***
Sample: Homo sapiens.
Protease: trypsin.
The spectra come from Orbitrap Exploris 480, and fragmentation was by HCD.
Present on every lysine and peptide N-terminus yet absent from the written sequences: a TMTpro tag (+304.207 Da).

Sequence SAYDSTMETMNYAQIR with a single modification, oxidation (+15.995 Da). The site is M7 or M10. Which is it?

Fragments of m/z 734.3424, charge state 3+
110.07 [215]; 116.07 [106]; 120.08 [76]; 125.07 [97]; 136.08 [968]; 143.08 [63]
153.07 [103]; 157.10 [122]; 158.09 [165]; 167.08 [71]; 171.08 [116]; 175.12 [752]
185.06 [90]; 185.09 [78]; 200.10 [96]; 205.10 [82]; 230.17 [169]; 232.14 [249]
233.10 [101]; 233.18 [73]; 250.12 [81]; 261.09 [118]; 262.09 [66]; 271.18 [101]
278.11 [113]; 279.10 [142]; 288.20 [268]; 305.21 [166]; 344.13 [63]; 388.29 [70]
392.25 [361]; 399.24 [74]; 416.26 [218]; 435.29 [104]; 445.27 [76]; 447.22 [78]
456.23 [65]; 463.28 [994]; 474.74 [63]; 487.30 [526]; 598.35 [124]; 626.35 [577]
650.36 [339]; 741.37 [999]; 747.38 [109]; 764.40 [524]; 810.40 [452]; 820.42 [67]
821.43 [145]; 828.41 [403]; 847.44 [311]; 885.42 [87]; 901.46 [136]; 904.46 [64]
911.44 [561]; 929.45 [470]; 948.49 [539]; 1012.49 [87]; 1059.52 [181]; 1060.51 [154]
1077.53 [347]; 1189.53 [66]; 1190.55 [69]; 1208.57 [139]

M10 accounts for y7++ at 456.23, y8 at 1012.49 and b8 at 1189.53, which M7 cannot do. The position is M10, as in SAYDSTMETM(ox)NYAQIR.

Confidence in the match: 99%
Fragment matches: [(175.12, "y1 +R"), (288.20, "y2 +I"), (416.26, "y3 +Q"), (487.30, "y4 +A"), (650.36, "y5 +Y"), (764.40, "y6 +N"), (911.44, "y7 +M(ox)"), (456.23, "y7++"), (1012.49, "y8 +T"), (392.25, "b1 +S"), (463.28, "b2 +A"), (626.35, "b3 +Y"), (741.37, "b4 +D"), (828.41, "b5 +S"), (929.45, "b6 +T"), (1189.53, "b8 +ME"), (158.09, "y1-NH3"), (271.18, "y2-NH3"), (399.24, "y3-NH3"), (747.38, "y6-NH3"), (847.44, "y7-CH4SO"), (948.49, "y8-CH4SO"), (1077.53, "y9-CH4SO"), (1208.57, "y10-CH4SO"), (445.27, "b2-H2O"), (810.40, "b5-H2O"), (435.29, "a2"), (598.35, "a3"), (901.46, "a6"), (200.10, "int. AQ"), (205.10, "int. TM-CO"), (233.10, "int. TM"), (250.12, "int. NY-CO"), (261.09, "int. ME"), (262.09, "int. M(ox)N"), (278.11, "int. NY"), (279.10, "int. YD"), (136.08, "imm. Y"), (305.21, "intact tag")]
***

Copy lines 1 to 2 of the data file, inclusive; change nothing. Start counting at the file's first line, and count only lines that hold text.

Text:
Sample: Homo sapiens.
Protease: trypsin.